The right to participate in democracy through political contributions is protected by the First Amendment, but that right is not absolute. Our cases have held that Congress may regulate campaign contributions to protect against corruption or the appearance of corruption. See, e.g., Buckley v. Valeo, 424 U. S. 1, 26–27 (1976) (per curiam). At the same time, we have made clear that Congress may not regulate contributions simply to reduce the amount of money in politics, or to restrict the political participation of some in order to enhance the relative influence of others.
So let’s review: contributions are kind of like speech, but not exactly the same in the application. The potential for corruption is present with money, but much less for speech; that’s the real message. And you still can’t use speech or contribution restrictions for viewpoint discrimination or to stop some sources from speaking.
Like a lot of First Amendment law, it can’t (or shouldn’t) be easily boiled down to “corporations are people” or similar memes. A Prius is not a Maserati, even though both are cars. Otherwise, well-meaning analysts are mis-led. For example, the fact that some concerns affect speech and contributions differently – though both are First Amendment-protected communications – seems to have eluded Millhauser.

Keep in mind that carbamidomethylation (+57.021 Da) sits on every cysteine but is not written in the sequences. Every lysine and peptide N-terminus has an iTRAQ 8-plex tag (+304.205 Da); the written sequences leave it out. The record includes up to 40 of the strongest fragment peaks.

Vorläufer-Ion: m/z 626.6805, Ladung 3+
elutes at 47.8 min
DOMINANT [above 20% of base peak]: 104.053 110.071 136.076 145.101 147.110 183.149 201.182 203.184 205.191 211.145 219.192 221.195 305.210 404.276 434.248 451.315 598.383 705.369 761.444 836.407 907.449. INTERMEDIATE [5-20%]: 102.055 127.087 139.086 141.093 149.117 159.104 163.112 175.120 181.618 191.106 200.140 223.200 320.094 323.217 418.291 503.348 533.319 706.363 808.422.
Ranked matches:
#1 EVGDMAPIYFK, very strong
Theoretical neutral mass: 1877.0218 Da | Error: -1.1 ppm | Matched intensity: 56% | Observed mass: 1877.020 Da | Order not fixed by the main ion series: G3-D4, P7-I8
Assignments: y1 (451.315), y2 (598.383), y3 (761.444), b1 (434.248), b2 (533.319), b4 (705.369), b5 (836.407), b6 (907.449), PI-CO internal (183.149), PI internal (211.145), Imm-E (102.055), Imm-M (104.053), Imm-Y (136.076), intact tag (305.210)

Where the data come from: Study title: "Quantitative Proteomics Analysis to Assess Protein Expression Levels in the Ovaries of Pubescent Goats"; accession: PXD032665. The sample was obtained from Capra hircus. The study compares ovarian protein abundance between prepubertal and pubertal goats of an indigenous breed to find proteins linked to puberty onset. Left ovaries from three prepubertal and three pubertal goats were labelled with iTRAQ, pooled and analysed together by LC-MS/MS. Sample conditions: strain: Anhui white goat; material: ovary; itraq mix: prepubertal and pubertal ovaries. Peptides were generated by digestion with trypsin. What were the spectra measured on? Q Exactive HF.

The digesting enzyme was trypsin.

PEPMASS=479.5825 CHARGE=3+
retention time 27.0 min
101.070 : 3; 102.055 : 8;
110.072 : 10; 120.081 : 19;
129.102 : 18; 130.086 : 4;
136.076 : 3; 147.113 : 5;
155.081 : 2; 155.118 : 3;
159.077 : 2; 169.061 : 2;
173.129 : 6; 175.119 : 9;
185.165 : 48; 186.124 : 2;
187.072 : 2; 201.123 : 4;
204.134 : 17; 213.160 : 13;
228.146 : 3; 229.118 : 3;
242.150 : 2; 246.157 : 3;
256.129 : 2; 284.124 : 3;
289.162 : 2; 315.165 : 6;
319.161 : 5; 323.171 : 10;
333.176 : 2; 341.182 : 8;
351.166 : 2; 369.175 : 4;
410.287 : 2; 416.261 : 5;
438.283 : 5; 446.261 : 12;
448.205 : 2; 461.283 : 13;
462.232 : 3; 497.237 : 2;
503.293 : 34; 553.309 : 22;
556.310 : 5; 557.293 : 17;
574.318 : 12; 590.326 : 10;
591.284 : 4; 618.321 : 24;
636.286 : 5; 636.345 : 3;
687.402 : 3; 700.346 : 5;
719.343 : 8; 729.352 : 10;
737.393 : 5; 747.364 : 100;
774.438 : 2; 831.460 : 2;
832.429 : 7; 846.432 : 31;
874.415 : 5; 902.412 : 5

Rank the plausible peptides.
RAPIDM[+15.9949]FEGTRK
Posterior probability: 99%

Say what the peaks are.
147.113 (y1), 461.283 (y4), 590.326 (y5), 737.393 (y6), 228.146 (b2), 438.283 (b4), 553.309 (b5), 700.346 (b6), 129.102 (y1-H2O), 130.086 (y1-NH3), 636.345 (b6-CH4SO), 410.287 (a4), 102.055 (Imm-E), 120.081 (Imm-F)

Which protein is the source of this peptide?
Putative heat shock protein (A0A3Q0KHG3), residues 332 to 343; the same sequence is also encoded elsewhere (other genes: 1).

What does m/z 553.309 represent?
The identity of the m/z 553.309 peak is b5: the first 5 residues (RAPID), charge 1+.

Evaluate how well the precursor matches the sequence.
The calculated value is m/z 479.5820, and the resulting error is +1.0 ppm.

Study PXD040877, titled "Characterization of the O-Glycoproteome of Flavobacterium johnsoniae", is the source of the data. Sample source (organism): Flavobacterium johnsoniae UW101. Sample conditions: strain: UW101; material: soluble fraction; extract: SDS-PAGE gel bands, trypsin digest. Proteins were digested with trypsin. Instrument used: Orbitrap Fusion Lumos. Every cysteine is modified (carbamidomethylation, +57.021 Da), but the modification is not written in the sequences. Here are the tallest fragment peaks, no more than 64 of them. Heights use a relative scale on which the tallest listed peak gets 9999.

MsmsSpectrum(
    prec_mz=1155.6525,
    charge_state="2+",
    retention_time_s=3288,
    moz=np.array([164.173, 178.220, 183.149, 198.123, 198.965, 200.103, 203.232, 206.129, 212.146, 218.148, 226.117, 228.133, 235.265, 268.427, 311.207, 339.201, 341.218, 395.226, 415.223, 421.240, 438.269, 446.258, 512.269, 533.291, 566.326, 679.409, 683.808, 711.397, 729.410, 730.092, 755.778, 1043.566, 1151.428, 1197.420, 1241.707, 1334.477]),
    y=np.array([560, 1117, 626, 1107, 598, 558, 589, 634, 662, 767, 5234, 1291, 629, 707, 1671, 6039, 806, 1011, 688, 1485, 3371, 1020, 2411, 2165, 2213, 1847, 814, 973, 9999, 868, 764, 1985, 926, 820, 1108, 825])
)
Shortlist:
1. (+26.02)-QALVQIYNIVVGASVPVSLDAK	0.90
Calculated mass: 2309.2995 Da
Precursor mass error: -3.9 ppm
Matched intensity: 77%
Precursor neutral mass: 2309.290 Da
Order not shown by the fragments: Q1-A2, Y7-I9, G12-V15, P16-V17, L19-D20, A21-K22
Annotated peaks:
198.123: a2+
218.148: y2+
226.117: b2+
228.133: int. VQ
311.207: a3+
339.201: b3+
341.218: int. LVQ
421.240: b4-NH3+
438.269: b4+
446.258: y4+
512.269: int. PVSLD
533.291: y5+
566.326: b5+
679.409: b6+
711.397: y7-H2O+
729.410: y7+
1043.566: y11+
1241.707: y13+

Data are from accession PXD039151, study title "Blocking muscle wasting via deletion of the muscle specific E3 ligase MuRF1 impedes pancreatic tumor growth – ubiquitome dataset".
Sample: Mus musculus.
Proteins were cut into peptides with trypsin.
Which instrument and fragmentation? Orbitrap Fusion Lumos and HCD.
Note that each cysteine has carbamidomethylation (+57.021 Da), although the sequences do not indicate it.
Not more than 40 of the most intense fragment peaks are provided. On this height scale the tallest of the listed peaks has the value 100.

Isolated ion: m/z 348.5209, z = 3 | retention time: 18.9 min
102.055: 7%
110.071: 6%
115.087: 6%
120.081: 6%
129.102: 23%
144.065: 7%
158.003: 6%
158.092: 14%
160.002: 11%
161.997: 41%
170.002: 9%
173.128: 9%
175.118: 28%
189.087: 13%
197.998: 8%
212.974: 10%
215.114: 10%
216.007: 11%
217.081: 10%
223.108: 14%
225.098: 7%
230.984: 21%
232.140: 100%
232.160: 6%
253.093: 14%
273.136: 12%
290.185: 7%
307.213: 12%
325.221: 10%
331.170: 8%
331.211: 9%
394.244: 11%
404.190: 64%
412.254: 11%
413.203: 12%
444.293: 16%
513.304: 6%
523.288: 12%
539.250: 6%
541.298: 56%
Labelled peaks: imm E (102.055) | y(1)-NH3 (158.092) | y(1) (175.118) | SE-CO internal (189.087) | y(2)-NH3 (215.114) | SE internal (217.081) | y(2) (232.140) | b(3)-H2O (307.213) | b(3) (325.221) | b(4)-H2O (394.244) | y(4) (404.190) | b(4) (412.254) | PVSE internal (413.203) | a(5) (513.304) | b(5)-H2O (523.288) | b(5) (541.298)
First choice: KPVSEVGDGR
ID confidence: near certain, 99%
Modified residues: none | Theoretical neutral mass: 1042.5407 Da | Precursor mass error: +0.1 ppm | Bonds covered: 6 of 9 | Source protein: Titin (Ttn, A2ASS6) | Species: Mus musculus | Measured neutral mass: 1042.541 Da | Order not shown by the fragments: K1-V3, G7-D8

So, too, criticism that Thapar used “the wrong standard” to evaluate judges’ speech restrictions. People for the American Way, for example, said: “Judge Thapar ignored Supreme Court precedent and, without meaningful analysis, applied “strict scrutiny” (the highest level possible) to the contributions ban.” To its credit, PFAW not only mentioned McCutcheon, but quoted it. Their take was different though, citing McCutcheon for emphasizing a “lower, but still rigorous standard of review.”